So in the beginning he knew intimately Max Jacob and at once afterwards Guillaume Apolliniaire and André Salmon, and later he knew me and much later Jean Cocteau and still later the Surréalistes, this is his literary history. His intimates amongst the painters, and this was later, much later than Max Jacob and than Guillaume Apollinaire and than André Salmon and than I, were Braque and Derain, they both had their literary side and it was this literary side that was the reason for their friendship with Picasso.
The literary ideas of a painter are not at all the same ideas as the literary ideas of a writer. The egotism of a painter is entirely a different egotism than the egotism of a writer.
The painter does not conceive himself as existing in himself, he conceives himself as a reflection of the objects he has put into his pictures and he lives in the reflections of his pictures, a writer, a serious writer, conceives himself as existing by and in himself, he does not at all live in the reflection of his books, to write he must first of all exist in himself, but for a painter to be able to paint, the painting must first of all be done, therefore the egotism of a painter is not at all the egotism of a writer, and this is why Picasso who was a man who only expressed himself in painting had only writers as friends.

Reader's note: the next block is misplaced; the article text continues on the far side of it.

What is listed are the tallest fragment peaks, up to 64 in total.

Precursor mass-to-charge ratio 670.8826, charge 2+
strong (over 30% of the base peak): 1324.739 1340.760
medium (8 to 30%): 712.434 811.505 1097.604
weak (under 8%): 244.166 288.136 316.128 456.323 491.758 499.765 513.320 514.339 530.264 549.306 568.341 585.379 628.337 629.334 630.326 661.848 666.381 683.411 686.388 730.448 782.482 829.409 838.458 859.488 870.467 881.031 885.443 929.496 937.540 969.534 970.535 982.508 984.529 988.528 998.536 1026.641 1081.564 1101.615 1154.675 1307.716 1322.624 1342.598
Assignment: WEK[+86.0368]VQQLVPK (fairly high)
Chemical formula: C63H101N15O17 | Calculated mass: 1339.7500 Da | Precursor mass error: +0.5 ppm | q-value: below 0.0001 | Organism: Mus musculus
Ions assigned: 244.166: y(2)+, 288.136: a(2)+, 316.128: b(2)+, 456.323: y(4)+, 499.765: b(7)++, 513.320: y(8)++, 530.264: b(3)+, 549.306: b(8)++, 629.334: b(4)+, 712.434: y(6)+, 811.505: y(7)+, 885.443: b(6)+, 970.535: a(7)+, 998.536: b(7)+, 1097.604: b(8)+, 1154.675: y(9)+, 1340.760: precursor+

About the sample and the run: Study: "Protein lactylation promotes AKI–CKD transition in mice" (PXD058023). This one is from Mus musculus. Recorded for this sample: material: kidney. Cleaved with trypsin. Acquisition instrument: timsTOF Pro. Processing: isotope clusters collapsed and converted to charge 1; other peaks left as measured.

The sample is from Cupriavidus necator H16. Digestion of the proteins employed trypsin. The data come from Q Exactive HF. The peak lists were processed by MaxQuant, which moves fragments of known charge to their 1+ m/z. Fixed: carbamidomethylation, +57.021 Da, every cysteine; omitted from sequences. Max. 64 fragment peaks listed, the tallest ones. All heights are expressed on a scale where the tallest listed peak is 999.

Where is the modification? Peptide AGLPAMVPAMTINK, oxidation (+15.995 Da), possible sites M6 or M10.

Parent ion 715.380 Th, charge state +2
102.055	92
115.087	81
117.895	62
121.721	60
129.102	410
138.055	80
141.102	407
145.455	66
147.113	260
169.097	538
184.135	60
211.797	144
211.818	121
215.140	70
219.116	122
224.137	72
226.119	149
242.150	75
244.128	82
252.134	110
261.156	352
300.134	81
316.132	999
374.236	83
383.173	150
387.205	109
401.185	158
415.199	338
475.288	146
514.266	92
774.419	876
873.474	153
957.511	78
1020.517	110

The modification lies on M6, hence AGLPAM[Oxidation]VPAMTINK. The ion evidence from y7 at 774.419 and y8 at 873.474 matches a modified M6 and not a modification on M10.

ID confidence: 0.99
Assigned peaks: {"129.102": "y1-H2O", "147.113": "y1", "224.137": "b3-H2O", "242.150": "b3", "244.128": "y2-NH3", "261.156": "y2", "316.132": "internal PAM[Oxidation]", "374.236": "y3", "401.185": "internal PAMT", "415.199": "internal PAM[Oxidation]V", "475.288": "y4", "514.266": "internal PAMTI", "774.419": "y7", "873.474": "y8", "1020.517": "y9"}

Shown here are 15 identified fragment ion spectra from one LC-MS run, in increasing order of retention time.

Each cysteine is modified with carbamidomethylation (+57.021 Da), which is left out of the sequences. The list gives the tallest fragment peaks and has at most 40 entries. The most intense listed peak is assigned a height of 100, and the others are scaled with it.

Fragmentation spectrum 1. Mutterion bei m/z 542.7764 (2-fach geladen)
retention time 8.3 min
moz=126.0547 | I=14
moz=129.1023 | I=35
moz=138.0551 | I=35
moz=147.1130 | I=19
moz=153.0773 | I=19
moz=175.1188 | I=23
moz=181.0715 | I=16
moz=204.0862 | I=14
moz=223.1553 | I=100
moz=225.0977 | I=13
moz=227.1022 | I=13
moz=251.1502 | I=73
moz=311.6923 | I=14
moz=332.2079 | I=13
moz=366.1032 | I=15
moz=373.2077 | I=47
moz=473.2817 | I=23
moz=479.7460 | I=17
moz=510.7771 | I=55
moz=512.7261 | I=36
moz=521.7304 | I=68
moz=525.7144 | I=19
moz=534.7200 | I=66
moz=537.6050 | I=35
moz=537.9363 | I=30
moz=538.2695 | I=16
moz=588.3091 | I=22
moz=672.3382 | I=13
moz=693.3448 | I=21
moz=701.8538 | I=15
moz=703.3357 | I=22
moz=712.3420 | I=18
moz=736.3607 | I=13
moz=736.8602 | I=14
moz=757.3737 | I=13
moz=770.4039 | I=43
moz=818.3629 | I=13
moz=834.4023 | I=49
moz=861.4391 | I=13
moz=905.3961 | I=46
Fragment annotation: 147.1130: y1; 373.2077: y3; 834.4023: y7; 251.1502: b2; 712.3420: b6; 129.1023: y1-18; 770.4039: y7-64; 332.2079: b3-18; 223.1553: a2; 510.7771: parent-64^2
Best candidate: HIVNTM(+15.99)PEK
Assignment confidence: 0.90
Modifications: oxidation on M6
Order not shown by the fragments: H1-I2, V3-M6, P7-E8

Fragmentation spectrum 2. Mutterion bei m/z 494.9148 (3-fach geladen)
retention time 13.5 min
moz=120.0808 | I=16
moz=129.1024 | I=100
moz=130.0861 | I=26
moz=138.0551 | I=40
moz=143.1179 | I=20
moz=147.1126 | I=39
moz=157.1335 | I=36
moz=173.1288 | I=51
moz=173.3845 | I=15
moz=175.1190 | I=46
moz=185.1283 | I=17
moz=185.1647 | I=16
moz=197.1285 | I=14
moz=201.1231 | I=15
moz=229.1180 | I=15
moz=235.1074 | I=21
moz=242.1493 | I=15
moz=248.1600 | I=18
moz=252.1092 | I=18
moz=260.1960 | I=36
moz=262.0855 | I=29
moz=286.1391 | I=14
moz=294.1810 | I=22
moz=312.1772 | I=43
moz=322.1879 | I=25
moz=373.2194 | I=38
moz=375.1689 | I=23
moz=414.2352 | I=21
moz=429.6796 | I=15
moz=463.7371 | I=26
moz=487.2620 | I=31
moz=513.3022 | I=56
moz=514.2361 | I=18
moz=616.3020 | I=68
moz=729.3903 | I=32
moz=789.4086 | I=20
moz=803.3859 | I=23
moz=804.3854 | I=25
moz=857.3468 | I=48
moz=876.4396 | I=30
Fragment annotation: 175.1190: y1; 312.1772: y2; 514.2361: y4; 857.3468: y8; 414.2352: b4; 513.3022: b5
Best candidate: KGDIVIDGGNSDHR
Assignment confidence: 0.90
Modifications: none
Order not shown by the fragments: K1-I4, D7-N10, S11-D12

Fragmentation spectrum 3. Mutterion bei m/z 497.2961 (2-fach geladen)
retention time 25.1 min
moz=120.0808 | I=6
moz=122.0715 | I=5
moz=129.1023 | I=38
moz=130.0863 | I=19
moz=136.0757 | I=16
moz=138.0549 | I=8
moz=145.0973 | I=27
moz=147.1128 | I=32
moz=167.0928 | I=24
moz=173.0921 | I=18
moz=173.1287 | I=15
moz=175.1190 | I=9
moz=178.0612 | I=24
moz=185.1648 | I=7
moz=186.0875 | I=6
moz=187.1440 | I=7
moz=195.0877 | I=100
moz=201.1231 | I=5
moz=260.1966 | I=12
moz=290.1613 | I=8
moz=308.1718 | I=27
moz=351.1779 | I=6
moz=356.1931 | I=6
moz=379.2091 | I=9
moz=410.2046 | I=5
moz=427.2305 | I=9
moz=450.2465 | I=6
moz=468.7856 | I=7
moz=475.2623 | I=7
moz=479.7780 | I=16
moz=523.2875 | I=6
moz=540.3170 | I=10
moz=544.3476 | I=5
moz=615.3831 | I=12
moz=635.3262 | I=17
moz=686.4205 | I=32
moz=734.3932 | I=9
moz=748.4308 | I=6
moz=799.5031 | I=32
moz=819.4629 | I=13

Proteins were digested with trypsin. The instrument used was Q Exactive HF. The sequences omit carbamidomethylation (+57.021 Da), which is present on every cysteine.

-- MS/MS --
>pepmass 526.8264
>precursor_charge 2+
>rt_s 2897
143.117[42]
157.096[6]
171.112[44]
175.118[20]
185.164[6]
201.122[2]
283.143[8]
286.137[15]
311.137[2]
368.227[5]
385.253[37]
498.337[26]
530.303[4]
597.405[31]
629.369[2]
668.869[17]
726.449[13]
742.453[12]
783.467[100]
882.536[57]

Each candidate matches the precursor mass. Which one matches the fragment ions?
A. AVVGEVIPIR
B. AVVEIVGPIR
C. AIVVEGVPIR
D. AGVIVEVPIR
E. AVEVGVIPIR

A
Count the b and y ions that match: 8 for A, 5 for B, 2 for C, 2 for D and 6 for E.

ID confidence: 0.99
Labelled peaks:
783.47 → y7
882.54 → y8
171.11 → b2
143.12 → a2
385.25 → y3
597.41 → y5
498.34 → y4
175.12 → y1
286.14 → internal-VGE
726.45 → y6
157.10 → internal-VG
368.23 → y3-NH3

In Paris the contemporary painters had little effect upon him but all the painting he could see of the very recent past profoundly touched him.
He was always interested in painting as a metier, an incident that happened once is characteristic. In Paris there was an American sculptress who wished to show her canvases and sculpture at the salon. She had always shown her sculpture at the salon where she was hors concours but she did not wish to show sculpture and painting at the same salon. So she asked Miss Toklas to lend her her name for the pictures. This was done. The pictures were accepted in the name of Miss Toklas, they were in the catalogue and we had this catalogue. The evening of the vernissage Picasso was at my house. I showed him the catalogue, I said to him, here is Alice Toklas who has never painted and who has had a picture accepted at the salon. Picasso went red, he said, it's not possible, she has been painting in secret for a long time, never I tell you, I said to him. It isn't possible, he said, not possible, the painting at the salon is bad painting, but even so if any one could paint as their first painting a picture that was accepted, well then I don't understand anything about anything. Take it easy, I said to him, no she didn't paint the picture, she only lent her name. He was still a little troubled, no, he repeated, you have to know something to paint a picture, you have to, you have to.